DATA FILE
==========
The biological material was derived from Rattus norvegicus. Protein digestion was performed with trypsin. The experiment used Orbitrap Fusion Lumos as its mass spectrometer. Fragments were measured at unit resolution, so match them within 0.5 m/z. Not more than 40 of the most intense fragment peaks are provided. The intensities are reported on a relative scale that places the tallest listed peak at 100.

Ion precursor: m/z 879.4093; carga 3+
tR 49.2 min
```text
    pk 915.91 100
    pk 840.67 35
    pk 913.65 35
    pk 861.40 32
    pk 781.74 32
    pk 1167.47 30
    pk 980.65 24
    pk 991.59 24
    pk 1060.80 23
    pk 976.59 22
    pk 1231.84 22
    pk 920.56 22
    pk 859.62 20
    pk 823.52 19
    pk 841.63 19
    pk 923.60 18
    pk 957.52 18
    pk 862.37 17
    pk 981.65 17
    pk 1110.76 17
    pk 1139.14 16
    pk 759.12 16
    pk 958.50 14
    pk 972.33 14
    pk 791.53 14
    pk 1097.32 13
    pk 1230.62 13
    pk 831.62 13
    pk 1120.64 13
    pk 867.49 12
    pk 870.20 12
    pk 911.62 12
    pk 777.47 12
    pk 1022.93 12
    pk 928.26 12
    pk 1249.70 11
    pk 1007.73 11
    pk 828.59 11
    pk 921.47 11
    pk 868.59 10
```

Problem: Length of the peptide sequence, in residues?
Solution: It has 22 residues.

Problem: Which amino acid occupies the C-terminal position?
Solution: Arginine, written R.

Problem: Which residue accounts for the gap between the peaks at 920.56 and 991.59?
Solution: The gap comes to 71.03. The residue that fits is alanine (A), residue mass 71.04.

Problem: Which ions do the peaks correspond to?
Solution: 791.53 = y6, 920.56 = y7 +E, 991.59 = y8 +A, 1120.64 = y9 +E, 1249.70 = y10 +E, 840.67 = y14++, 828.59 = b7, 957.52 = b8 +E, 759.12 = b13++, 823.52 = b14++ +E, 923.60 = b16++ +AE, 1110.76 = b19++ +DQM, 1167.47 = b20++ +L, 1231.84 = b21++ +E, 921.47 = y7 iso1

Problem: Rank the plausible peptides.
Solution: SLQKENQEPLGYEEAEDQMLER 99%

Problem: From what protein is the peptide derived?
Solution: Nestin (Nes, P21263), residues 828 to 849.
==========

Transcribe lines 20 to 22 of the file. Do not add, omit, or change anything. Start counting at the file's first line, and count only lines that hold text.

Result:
    pk 923.60 18
    pk 957.52 18
    pk 862.37 17